3. Something you just learned that makes you better at your job

  4. Or, just pull up a few competitors' websites and write down the topics they cover

Each time you write down a topic, try to let it lead you to another topic. If you start to go down a rabbit hole in a certain area, just make a note that these are "topics about whatever" and move on. You don't have to be exhaustive, just methodical.


Building Out Your Topic List: People Also Ask

Next, we'll let Google help us find questions people are asking about our topics. To do so, we'll use the "People also ask" feature of Google Search.


People sometimes need help putting videos in their blog posts on Wix, so I'll search for "wix blog video" and then scroll down the results until I see People also ask.


Repeat that with each of your topic ideas (and possibly your services or products as well), and you'll find some gems to write about. In the process, you'll also start to see commonalities between the topics that may help you organize.


By the way, if you like this Google feature, you should try out Answer The Public, which is far more robust.


Organizing Your Topics into Pillars and Clusters

Once you have your master list of topics to write about, it's time to apply some organization to it. Remember, the idea is to cluster smaller topics together by category. Hands down, the best method is a card sort.


It's fairly simple – write all the topics out on 3x5 cards and then sort them into piles of like topics – but why not watch a quick video from a pro.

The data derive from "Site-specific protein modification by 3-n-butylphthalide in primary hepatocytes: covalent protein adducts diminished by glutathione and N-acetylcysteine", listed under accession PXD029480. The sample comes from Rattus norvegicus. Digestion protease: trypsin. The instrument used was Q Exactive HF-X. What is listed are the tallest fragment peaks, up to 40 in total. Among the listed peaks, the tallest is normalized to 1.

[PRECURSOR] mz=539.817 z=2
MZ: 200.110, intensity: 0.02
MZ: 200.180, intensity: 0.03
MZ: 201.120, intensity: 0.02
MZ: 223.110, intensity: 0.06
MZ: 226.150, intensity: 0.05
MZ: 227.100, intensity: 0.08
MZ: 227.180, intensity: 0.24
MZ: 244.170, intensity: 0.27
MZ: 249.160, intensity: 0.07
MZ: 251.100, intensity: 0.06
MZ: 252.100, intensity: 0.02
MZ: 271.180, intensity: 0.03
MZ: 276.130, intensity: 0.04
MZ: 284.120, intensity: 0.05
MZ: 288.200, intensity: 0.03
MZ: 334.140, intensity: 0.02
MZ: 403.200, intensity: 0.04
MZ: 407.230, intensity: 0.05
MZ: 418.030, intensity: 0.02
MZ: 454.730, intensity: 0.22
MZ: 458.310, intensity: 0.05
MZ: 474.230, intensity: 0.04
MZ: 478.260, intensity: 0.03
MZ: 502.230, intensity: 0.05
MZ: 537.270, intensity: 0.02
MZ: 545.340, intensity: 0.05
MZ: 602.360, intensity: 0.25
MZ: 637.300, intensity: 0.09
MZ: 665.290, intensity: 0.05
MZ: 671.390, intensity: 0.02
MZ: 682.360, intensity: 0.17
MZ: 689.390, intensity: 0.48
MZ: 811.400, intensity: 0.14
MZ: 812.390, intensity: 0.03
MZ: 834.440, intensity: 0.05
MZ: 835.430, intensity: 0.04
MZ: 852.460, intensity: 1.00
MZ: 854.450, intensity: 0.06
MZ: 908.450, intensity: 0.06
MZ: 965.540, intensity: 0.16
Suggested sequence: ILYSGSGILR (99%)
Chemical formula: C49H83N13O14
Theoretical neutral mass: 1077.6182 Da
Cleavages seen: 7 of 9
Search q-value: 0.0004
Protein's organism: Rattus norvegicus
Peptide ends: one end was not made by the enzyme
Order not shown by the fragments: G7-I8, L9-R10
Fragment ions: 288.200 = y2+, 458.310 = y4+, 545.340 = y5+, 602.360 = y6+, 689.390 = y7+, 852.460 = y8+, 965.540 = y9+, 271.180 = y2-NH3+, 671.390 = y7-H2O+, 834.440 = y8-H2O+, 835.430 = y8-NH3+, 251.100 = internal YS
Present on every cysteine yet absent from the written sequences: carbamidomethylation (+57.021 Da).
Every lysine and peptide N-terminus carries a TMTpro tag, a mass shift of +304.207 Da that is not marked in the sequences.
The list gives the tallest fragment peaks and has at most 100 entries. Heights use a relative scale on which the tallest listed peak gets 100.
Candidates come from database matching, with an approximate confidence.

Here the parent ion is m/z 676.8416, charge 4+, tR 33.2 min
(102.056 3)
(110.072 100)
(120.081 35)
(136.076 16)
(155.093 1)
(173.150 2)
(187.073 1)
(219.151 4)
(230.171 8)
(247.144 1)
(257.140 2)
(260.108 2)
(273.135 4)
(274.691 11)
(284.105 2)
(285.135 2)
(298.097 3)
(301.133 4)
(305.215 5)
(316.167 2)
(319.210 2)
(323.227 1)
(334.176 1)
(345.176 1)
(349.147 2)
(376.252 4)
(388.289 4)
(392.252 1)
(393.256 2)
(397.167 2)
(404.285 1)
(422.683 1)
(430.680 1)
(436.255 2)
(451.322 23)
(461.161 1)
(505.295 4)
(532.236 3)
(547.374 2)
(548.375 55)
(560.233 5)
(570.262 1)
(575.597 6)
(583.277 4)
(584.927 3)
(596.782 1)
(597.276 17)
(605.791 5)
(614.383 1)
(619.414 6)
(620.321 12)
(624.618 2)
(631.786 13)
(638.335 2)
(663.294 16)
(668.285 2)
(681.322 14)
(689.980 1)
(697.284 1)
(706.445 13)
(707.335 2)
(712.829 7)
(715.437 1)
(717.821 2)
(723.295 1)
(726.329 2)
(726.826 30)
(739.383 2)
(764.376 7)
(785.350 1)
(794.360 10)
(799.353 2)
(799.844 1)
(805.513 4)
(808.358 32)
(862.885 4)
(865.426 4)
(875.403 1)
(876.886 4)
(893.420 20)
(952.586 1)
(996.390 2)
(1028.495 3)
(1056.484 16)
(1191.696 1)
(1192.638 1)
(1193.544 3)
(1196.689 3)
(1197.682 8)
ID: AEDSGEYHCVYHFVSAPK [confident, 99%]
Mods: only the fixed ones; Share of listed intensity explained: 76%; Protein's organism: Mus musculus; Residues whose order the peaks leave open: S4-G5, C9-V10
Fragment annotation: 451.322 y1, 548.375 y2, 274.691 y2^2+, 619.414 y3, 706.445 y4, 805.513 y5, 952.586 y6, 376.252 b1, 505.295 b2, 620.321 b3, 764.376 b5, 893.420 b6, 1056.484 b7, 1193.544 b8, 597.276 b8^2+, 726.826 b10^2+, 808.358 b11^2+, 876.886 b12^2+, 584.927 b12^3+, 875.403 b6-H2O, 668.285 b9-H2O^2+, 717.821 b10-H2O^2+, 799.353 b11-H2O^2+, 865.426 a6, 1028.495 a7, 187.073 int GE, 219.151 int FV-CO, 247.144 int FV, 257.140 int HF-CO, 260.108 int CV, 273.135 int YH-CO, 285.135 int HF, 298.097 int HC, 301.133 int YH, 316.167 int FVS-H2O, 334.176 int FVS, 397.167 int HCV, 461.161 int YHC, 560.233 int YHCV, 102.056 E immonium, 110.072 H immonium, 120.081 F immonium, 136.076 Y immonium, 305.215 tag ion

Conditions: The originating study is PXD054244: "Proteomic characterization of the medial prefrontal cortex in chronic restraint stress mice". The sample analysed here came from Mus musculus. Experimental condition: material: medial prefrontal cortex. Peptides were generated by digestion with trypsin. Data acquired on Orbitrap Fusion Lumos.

Once you've sorted the topics, you'll need to decide on Pillar names that encompass all of the topics in each group. Compile these into a spreadsheet, grouped by column, with the Pillar topic in the first row of each column.


Step 4: Create Your New Content, Clusters First

We won't go into how to write your content in this post, but let's do take a minute to discuss the approach.


A pillar page covers in general the topics of its cluster pages, so many people prefer to start by writing the cluster pages. If you've already written the more detailed pages, creating the pillar is simply a matter of summarizing each cluster, adding an intro and conclusion, and creating internal links between.


Start With Lower Keyword Difficulty

Remember, one tactic we'll be using is to build website authority by ranking first for keywords with lower difficulty scores.